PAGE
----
Companies have to make decisions based on employee performance and expected returns.
An easy-to-maintain HR portal can help solidify some decisions, but you’ll still have to prioritize specific performance metrics. There are no easy answers when it comes to hiring, and companies can make mistakes when letting workers go. By studying employee performance metrics, you have a higher chance of making the right HR decisions.
1. Work Quality
Work quality is possibly the most vital metric for any worker. Some workers are capable of doing a job in half the time of other workers – but that doesn’t mean that their actual work quality is better. The reputation that goes behind their work ethic is more important than the speed that it gets done. To make a quality assessment in this area, you’ll need full transparency on their personal value to the company.
Initiative is a tricky metric to get right. The expression of initiative can be tracked, but it’s more important to tie it to actual job success. True assets in this category are original thinkers that are humble enough to keep up engagement when their ideas are declined. A good worker moves forward with other employees plans with the same gusto as their own.
3. Goal Setting
Engagement is needed from both the employee and manager to get proper goal setting metrics. This becomes especially important in team environments where each time has a grouped set of goals. By working closely with each time, you can find out the weakest and the strongest qualities of each worker. The bigger picture of these goals will show you which workers put their personal ambition over company objectives.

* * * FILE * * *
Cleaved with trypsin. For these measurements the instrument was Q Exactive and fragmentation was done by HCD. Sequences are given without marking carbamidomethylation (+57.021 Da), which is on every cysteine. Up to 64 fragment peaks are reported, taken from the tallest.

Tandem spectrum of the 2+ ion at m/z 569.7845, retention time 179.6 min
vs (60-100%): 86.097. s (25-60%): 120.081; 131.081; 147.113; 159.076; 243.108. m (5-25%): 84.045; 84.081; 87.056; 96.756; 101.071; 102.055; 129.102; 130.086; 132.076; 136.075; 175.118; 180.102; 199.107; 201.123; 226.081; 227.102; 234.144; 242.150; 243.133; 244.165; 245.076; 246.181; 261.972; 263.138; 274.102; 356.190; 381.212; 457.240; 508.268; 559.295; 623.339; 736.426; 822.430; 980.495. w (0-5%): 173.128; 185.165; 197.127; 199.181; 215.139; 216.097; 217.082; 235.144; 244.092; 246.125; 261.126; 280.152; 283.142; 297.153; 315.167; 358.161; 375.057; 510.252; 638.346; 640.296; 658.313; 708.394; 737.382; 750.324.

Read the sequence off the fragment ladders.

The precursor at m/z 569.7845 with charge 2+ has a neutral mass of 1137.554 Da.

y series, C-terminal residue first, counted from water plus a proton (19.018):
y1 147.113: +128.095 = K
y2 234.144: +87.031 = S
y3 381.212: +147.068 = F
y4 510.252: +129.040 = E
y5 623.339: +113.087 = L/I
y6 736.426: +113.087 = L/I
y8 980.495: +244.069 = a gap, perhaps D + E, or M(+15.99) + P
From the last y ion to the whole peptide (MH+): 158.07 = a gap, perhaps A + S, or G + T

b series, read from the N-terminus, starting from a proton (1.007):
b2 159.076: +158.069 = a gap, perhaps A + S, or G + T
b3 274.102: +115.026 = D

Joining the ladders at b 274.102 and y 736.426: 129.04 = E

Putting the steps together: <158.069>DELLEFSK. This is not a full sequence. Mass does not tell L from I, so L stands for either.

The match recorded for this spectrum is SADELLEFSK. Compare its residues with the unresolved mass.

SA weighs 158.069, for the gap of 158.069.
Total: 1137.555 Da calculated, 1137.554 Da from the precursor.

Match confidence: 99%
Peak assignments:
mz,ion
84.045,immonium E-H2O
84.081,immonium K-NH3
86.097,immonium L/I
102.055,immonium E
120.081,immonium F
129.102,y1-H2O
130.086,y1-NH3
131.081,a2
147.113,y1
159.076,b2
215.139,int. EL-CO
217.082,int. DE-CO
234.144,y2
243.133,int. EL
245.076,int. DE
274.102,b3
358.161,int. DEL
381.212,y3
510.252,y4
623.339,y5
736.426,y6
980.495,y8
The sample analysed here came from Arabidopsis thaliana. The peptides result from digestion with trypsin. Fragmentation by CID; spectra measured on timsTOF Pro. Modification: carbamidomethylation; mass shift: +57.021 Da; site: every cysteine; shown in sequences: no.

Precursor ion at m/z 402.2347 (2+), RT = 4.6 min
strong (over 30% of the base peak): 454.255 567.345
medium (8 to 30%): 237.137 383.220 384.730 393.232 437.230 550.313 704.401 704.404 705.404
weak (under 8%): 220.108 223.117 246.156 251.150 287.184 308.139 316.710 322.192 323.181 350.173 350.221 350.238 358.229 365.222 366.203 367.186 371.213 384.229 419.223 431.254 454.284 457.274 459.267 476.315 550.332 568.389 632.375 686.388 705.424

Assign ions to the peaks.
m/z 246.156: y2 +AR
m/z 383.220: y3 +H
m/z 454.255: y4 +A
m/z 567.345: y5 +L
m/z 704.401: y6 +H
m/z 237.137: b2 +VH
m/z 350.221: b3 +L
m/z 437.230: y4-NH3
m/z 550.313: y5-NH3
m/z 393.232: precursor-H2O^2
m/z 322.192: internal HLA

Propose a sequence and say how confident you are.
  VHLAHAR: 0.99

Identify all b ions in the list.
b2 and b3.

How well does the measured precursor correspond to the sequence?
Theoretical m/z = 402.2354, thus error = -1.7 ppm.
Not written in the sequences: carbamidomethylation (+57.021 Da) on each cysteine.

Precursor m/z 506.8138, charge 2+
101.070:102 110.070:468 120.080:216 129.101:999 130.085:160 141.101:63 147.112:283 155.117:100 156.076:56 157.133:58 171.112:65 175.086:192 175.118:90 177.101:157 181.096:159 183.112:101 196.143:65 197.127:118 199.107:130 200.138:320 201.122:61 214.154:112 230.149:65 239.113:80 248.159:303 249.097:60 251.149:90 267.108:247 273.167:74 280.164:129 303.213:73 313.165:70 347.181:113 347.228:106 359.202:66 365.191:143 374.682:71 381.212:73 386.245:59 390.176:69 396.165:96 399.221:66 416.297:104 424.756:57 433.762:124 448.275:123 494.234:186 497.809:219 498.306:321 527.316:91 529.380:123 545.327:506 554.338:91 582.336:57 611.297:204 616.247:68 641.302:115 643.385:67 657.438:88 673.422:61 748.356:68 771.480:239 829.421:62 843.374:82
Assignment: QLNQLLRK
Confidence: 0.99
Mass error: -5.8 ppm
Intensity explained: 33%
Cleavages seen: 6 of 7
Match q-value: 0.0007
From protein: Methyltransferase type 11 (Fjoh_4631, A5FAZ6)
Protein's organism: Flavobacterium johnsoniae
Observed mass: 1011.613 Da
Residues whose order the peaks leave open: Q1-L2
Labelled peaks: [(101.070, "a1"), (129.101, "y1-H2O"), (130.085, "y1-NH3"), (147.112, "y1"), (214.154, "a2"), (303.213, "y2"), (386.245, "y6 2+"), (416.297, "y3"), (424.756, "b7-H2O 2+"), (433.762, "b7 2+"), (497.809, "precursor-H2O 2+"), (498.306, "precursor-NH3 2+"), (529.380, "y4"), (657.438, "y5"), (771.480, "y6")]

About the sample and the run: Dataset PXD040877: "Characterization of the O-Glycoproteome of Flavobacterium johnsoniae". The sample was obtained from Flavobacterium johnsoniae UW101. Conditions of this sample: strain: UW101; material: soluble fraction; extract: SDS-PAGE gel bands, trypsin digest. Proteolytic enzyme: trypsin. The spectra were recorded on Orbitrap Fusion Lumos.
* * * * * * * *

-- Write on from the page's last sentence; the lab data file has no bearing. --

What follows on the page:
When the company provides training, some employees wait until the last minute to finish it. When the training isn’t mandatory, many will skip it altogether. An employee that seeks out training and is willing to grow will always be valuable to a company.
Attendance is all about consistency with work. This employee’s presence is so consistent that the team is less effective when they’re away. This metric shows just how big of a difference maker the worker is in the overall machine.
6. Problem Solving
Tacking a problem correctly is an underappreciated quality. An employee’s ability to problem solve goes beyond their personal skills, but shows how willing they are to find a solution. That means seeking help after realizing when specific problems are beyond their personal skills. These are the workers that other workers count on to get a job done.
Communication can make or break the value of an employee. As a metric, it allows the company to see how well the worker gels with workers, clients and the company. There are a lot of variables with communication, so this metric has a chance to be flawed when the details are lacking. Treat the communication metric with priority, and you’ll find that the rest of the information is easier to follow.
Take notice of your employee’s tendencies so that your metrics are put to good use. A data-driven approach to hiring is nice, but only makes up half the story. Employees are still people, and they need a workplace that nurtures their growth.